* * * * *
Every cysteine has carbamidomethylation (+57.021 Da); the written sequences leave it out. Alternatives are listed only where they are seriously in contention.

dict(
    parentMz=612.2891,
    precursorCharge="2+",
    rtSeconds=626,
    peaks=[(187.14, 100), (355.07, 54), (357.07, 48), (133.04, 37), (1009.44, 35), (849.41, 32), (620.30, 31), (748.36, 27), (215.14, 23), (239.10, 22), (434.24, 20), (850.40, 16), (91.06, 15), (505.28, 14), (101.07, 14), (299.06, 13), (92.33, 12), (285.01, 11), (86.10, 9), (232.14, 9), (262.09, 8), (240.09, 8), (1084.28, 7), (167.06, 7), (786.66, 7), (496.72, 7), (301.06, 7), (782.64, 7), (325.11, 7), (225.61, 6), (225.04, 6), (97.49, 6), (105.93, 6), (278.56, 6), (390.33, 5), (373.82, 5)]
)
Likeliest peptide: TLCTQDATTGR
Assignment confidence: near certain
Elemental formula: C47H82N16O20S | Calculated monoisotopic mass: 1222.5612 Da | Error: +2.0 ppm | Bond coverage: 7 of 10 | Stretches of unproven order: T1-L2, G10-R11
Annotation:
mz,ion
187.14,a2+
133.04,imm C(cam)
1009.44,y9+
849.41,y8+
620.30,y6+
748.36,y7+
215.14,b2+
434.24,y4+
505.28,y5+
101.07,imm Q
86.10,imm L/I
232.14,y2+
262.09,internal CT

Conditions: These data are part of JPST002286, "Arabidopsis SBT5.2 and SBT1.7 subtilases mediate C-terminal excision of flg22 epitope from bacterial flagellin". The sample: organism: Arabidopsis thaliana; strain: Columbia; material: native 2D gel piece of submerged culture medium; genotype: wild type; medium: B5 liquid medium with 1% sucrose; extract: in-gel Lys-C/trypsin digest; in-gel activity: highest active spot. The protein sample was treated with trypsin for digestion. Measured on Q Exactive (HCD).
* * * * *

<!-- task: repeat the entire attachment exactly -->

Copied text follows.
Every cysteine has carbamidomethylation (+57.021 Da); the written sequences leave it out. Alternatives are listed only where they are seriously in contention.

dict(
    parentMz=612.2891,
    precursorCharge="2+",
    rtSeconds=626,
    peaks=[(187.14, 100), (355.07, 54), (357.07, 48), (133.04, 37), (1009.44, 35), (849.41, 32), (620.30, 31), (748.36, 27), (215.14, 23), (239.10, 22), (434.24, 20), (850.40, 16), (91.06, 15), (505.28, 14), (101.07, 14), (299.06, 13), (92.33, 12), (285.01, 11), (86.10, 9), (232.14, 9), (262.09, 8), (240.09, 8), (1084.28, 7), (167.06, 7), (786.66, 7), (496.72, 7), (301.06, 7), (782.64, 7), (325.11, 7), (225.61, 6), (225.04, 6), (97.49, 6), (105.93, 6), (278.56, 6), (390.33, 5), (373.82, 5)]
)
Likeliest peptide: TLCTQDATTGR
Assignment confidence: near certain
Elemental formula: C47H82N16O20S | Calculated monoisotopic mass: 1222.5612 Da | Error: +2.0 ppm | Bond coverage: 7 of 10 | Stretches of unproven order: T1-L2, G10-R11
Annotation:
mz,ion
187.14,a2+
133.04,imm C(cam)
1009.44,y9+
849.41,y8+
620.30,y6+
748.36,y7+
215.14,b2+
434.24,y4+
505.28,y5+
101.07,imm Q
86.10,imm L/I
232.14,y2+
262.09,internal CT

Conditions: These data are part of JPST002286, "Arabidopsis SBT5.2 and SBT1.7 subtilases mediate C-terminal excision of flg22 epitope from bacterial flagellin". The sample: organism: Arabidopsis thaliana; strain: Columbia; material: native 2D gel piece of submerged culture medium; genotype: wild type; medium: B5 liquid medium with 1% sucrose; extract: in-gel Lys-C/trypsin digest; in-gel activity: highest active spot. The protein sample was treated with trypsin for digestion. Measured on Q Exactive (HCD).